March 14

Why Your Short-Form Videos Flop

Mental Health, Social Media

Short-form videos have taken over social media. From TikTok to Instagram Reels to YouTube Shorts and dozens of platforms in between, social media services are all-in on short, vertical video snippets. 

So why do yours flop all the time?

Alright, that's a bit of a loaded question. But there's a good chance every creator has racked their brain trying to figure out why a video they thought was a surefire hit barely got any views on one of these apps. 

So let's do a bit of a reality check and a mental reset while we look at some of the main reasons short-form videos "flop." 

The Current State Of Short-Form Videos And Social Media

It's important to talk about the nuances of short-form videos because they are absolutely dominating all major social media platforms right now. For the past several years, these short clips have proven to retain user attention and keep eyes glued to apps better than other forms of media. And that's precisely why platform like Instagram, YouTube, Facebook, and Snapchat have all integrated scrollable feeds of endless videos, typically ranging from 5 seconds to 90 seconds long. 

Currently, TikTok — the platform that accelerated the craze — is the only platform that allows videos longer than 90 seconds in its short-form videos categories. In fact, that platform even incentivizes longer videos, both via the Creator Rewards Program (formerly known as the Creativity Program Beta) and via messages to creators. The Creator Rewards Program only pays for videos that are longer than 60 seconds and for views coming from the For You feed, among other things. 

Every platform now incentivizes virality and algorithmic curation over follower building and community. That said, they all certainly have different algorithms for determine what gets pushed to more consumers, when, and for how long. But ultimately, the goal is the same: keep viewers scrolling.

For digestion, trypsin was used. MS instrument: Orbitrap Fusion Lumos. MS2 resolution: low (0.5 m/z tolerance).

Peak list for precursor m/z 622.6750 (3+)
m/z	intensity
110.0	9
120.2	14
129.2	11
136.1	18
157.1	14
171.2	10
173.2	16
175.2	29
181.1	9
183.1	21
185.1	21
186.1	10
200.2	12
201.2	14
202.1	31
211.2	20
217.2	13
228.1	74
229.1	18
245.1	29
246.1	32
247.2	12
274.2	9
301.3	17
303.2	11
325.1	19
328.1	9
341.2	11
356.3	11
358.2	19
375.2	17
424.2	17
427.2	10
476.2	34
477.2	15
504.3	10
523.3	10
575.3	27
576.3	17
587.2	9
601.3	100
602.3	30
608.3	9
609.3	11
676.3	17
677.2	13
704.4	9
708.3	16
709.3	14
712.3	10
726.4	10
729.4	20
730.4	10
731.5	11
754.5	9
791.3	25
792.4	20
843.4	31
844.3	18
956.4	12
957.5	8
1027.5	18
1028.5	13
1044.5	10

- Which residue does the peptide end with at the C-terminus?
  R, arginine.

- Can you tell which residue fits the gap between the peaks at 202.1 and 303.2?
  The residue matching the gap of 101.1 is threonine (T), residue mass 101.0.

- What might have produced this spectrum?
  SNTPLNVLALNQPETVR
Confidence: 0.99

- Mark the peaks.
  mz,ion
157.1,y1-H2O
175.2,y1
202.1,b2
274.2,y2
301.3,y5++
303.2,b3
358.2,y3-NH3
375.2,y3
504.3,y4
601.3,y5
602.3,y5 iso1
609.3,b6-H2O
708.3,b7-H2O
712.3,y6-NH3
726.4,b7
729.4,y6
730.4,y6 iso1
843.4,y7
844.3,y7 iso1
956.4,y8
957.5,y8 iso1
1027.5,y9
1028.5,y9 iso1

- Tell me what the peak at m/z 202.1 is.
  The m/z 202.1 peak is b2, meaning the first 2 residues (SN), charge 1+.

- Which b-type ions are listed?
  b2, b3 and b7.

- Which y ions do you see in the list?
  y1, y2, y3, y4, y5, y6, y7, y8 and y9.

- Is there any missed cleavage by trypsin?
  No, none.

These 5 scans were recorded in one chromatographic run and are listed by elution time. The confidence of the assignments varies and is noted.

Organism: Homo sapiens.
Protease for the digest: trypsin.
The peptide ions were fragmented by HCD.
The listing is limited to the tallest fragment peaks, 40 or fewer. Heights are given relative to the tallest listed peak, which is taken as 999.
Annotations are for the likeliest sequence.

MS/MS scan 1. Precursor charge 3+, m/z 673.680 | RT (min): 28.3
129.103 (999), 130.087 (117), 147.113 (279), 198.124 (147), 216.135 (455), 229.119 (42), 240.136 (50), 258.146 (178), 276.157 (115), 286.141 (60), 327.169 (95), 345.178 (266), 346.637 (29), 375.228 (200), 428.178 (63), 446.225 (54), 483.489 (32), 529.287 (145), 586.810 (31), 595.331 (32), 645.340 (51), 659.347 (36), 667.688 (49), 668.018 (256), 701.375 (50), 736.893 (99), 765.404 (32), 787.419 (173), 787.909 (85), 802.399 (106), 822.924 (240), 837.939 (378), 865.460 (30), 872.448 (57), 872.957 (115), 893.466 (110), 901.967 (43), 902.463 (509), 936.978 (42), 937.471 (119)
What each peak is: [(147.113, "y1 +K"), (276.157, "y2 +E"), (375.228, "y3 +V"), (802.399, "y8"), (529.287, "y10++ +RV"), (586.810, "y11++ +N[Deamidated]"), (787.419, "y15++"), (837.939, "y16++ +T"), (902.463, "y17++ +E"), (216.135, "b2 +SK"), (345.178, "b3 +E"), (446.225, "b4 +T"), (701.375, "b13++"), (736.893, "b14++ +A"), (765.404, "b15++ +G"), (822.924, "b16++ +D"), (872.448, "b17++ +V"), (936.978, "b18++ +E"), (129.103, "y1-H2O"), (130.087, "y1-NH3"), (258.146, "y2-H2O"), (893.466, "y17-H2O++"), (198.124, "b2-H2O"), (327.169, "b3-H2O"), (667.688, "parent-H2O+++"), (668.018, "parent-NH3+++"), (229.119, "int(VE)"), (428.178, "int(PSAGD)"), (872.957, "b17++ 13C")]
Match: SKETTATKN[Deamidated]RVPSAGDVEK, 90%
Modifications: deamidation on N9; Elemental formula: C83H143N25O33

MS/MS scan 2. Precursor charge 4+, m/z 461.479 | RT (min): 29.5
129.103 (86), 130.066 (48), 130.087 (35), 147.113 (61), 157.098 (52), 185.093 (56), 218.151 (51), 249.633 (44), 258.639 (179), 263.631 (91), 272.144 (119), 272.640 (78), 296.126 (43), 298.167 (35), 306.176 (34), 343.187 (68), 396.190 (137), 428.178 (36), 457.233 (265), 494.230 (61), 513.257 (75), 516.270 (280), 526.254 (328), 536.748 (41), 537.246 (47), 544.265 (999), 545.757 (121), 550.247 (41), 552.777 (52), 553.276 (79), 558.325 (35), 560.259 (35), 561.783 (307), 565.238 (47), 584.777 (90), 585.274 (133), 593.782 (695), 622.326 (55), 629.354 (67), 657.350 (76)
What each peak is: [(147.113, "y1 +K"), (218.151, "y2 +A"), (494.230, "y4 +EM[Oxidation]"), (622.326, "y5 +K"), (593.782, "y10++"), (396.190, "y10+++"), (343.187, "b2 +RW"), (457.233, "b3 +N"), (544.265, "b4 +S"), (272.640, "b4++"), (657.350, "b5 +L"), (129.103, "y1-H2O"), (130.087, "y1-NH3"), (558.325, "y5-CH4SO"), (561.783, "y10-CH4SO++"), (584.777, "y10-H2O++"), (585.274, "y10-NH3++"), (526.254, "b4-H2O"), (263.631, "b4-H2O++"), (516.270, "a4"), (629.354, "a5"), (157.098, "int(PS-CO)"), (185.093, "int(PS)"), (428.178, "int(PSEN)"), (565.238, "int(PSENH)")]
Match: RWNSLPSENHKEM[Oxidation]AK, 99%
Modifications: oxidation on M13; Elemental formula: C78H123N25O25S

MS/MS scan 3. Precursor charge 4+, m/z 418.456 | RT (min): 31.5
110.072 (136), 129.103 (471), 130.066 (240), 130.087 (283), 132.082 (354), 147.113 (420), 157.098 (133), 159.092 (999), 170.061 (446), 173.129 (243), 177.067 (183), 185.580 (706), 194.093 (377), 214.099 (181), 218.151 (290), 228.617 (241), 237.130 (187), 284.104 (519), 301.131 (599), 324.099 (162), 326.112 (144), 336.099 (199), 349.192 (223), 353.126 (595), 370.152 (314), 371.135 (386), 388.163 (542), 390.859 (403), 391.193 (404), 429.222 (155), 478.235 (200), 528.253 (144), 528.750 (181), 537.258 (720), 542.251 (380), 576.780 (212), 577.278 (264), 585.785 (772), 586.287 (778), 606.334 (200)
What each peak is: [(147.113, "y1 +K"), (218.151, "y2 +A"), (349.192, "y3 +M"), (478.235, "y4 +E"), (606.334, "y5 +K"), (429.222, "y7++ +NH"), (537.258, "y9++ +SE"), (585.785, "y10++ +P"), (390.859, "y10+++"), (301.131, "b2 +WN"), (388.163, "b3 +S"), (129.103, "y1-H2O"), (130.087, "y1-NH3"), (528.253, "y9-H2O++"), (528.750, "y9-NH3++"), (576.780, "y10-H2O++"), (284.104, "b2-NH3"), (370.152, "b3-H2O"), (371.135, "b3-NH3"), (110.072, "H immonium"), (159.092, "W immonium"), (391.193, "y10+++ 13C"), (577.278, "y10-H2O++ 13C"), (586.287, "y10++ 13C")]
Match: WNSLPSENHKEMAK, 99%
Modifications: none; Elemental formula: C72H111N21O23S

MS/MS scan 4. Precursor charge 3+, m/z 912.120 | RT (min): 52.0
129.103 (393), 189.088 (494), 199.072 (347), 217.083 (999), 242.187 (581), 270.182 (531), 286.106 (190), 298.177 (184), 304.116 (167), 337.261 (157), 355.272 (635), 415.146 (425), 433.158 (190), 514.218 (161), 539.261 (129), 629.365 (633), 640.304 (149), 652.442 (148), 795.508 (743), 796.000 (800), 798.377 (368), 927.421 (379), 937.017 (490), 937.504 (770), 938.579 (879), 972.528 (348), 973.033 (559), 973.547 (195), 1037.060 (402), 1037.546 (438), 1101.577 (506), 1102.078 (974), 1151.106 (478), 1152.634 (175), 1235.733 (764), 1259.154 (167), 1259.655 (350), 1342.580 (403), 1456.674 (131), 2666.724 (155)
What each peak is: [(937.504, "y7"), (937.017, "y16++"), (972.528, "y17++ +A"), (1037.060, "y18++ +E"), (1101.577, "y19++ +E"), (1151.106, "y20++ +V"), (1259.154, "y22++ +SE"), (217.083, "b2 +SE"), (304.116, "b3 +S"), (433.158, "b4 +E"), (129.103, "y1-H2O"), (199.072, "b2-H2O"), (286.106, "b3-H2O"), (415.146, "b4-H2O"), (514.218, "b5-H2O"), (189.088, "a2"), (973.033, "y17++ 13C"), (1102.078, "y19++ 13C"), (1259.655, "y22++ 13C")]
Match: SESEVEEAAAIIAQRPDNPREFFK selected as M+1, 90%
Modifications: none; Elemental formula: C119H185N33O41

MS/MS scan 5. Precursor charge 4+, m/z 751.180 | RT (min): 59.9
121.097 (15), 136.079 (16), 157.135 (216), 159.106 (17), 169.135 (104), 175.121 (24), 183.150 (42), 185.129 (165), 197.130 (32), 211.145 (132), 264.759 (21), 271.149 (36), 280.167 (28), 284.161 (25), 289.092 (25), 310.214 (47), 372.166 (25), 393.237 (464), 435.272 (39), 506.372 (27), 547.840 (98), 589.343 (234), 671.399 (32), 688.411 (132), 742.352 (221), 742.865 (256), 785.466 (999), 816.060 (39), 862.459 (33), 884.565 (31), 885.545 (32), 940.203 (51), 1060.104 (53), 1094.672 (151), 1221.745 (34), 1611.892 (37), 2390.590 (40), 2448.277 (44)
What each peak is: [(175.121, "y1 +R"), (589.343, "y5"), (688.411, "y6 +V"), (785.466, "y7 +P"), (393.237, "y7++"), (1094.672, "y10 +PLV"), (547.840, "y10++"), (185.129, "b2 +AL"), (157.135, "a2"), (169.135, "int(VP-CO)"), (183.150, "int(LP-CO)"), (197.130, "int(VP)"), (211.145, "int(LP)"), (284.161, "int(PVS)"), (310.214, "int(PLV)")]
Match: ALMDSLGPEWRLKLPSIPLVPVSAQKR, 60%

The longer somebody stays on the app, the more ads the apps can shower viewers. And that "inventory," as it's called, leads to cheaper CPMs for advertisers and a higher overall demand to pay for advertising services. And then, of course, there are additional platforms like TikTok Shop, which aim to directly monetize users by selling the products on the platform itself. 

What Makes A Vertical Video Successful

So now that we understand why these short videos are so critical to apps, it's time to look at what makes them successful. Because if you spend even just 30 minutes scrolling through a new account, you're likely to see a very wide range of content pop up while the app still tries to figure out what you as a user like. 

The truth is, success means different things for different videos. But there is one major component in just about all viral videos. But a video doesn't necessarily have to go majorly viral in order for it to be successful. Consider the context. 

If you're a life coach trying to get new clients by posting helpful, generic tips to your accounts, you're probably wanting to hit big view numbers to cast as wide a net as possible. Because most people are open to some form of life advice. So a successful video in this case may just be one that catches attention and leads to the most views. 

But if you're trying to speak to a really specific group of people, you're probably more interested in generating a great conversation in your comment section. There are plenty of videos that over-index heavily on engagements like comments and shares without getting hundreds of thousands of views.

If you're speaking specifically to new moms struggling to balance their life after giving birth, we'd argue a video with only 30,000 views but 2,000 engaged comments and shares from new moms is a way more successful piece of content than a video with 300,000 views and 200 comments. Heck, even a video that only gains 3,000 views but lands you 30 new followers can be seen as successful in that you know the message resonated with people — when it reached them.